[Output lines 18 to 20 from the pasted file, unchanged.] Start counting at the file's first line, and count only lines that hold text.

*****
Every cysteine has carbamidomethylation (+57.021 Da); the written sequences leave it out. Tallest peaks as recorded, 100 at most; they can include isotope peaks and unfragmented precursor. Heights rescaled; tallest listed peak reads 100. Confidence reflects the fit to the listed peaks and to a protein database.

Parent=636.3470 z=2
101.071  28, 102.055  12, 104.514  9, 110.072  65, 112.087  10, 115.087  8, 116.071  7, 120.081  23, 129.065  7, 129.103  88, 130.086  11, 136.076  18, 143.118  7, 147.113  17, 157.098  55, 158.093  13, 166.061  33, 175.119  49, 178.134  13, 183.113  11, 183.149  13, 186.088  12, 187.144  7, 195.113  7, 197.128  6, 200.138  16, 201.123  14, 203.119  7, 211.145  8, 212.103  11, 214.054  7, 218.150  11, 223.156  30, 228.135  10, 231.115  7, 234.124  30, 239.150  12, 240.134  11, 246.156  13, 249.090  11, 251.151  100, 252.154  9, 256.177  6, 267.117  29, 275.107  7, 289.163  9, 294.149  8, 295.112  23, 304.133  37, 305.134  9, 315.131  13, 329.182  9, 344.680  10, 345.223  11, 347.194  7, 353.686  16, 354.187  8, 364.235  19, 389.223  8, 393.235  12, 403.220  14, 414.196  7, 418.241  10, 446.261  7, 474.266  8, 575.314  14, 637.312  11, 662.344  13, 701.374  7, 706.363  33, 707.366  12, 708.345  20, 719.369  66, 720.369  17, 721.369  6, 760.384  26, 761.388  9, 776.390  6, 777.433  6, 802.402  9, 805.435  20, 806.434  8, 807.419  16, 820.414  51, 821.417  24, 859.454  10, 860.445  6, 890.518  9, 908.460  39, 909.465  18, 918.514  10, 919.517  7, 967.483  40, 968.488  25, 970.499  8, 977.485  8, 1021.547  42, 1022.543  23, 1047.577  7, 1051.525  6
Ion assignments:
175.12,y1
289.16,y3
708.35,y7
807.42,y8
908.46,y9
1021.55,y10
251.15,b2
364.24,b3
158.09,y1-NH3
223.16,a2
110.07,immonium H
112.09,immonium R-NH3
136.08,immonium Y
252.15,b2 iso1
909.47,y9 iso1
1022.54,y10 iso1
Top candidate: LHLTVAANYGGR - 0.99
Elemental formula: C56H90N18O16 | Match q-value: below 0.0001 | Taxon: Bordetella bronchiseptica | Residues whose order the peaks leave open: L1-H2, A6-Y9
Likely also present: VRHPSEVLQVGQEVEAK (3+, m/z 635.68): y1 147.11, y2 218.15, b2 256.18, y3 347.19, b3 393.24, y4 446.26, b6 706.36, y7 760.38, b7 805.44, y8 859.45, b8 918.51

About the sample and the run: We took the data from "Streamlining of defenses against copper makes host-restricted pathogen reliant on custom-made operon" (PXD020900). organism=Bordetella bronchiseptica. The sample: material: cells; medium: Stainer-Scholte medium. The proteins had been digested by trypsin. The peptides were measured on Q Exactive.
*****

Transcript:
252.15,b2 iso1
909.47,y9 iso1
1022.54,y10 iso1